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Case of the Month: June 2009

What Constitutes Reprisal Discrimination? A Minnesota Appeals Court Agrees with MDHR's Interpretation

state of Minnesota Court of Appeals File A08-1367

Elen Bahr, Appellant
vs.
Capella University, Respondent

The Minnesota Human Rights Act (MHRA) prohibits an employer from engaging in reprisal because an employee has filed a charge of discrimination or otherwise opposed a discriminatory practice. But what happens if the employee's charge of discrimination cannot be proven? Is the employee still protected from reprisal? To succeed in proving reprisal discrimination, must an employee show that the practice he or she opposed was actually discriminatory? Or is it sufficient for that employee to show that he or she had a good faith, reasonable belief that discrimination had occurred?

That was the issue facing the Minnesota Court of Appeals in May 2009 when it decided the case of Elen Bahr vs. Capella University. Bahr had been terminated by Capella University; she alleged that her termination had resulted from her repeated complaints that an individual she supervised was receiving differential treatment because of her race. Bahr had expressed her concern that this individual had performance issues, but was allegedly discouraged from placing this employee on a performance improvement plan, because the University was concerned that the employee might file a charge of race discrimination as a result. Bahr believed that her employer's disparate treatment of this employee was undermining the performance of her team, and unfair to the employee who deserved an opportunity to improve her performance.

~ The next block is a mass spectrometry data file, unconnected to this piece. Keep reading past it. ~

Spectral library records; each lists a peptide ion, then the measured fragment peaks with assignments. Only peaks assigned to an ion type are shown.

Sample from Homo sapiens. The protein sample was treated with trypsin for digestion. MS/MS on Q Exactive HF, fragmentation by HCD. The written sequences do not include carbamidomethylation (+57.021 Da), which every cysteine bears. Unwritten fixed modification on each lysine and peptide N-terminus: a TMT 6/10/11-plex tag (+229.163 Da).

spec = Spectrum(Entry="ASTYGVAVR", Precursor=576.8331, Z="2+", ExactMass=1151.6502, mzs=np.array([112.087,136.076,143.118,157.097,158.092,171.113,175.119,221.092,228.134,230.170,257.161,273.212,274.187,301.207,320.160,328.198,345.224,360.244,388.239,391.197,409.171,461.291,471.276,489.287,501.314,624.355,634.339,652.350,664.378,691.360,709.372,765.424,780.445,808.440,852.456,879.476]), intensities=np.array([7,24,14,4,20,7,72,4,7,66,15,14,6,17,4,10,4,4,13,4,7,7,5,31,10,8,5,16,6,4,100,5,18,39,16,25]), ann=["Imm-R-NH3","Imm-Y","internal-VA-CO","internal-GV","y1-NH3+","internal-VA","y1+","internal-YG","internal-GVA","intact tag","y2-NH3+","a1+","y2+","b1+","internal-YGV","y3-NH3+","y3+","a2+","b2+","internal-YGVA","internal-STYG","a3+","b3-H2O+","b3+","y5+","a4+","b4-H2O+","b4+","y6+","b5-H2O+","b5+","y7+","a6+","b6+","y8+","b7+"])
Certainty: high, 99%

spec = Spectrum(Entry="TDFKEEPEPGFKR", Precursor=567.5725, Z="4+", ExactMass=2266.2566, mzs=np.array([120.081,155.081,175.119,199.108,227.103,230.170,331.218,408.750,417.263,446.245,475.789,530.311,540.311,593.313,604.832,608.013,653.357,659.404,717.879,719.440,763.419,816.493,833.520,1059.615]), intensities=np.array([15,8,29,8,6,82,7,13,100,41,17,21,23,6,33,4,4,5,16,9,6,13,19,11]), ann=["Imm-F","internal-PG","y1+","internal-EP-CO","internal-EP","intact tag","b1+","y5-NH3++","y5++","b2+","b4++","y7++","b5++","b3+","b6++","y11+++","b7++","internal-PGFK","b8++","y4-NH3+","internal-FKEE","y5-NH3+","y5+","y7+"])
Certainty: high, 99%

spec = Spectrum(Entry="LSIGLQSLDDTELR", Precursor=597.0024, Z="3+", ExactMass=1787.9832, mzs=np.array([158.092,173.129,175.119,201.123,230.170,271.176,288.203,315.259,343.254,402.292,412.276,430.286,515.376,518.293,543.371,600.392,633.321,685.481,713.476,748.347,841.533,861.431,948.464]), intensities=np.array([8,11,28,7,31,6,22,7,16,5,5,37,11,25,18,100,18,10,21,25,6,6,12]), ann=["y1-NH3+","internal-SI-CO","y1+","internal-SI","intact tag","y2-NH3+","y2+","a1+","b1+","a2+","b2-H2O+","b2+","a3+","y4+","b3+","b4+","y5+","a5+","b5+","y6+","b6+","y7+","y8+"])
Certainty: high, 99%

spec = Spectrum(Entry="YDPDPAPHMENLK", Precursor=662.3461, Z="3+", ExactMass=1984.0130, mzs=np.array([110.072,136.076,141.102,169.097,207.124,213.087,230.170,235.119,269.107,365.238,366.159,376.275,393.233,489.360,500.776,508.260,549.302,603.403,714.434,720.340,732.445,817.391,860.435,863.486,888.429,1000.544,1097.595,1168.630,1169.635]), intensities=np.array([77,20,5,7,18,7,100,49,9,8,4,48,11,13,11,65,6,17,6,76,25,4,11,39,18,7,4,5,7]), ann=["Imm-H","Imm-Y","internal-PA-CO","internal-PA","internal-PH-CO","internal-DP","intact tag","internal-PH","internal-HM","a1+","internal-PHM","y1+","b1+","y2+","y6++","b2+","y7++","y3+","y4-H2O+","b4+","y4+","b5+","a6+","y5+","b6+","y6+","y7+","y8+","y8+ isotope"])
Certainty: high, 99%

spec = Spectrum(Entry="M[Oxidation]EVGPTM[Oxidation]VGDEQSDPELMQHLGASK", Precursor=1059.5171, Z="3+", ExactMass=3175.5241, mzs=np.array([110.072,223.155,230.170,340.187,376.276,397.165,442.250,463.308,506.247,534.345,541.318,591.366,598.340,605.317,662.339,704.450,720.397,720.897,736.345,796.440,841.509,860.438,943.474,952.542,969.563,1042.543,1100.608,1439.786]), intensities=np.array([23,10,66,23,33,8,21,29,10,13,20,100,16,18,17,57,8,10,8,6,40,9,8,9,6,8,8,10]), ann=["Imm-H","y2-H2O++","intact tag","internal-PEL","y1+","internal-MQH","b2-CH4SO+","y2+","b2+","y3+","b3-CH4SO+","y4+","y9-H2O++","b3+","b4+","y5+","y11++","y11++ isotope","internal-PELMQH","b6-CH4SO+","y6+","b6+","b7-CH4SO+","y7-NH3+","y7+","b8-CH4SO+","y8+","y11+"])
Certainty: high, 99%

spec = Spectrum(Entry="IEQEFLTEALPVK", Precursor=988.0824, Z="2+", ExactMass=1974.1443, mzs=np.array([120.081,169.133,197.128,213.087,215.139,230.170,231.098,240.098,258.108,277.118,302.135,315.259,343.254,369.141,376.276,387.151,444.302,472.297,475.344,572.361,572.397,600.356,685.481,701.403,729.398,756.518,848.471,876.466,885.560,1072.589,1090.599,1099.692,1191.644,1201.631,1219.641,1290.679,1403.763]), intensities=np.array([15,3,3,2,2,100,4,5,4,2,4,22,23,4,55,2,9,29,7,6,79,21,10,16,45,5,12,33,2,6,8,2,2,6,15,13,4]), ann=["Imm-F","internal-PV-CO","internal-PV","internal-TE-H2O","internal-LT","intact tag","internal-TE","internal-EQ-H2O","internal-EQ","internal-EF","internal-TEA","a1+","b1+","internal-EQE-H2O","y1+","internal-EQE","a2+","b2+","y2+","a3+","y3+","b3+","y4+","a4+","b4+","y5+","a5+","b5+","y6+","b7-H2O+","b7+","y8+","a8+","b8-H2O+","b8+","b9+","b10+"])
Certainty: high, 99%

After Bahr was terminated, she filed a reprisal claim in Hennepin County District Court under the state Human Rights Act. Her employer maintained that her claim could not succeed because she had failed to plead facts that constituted an actual occurrence of illegal discrimination. The District Court agreed with the employer, and dismissed Bahr's claim.

When the case came before the Court of Appeals, the Minnesota Department of Human Rights filed an amicus brief on Bahr's behalf. The department argued for the standard by which it evaluates a charging party’s reprisal claim under the Minnesota Human Rights Act. By that standard, an employee charging reprisal discrimination need not prove that the conduct he or she had opposed was in fact illegal under the Act, as long as there are sufficient facts to show that he or she had a “good-faith, reasonable belief” that the practice opposed was discriminatory.

In its opinion, the Court of Appeals adopted the department’s position, and reversed the District Court’s earlier ruling. In rejecting the respondent’s arguments, the Court looked to federal law for guidance, citing the similarity between the MHRA reprisal statute and the retaliation provisions contained in Title VII. The Court interpreted the MHRA reprisal statute to have a subjective good-faith standard (as is the case in the federal statute), and held that a charging party’s belief that his or her employer was engaged in discrimination needs only to be objectively reasonable in light of the facts presented.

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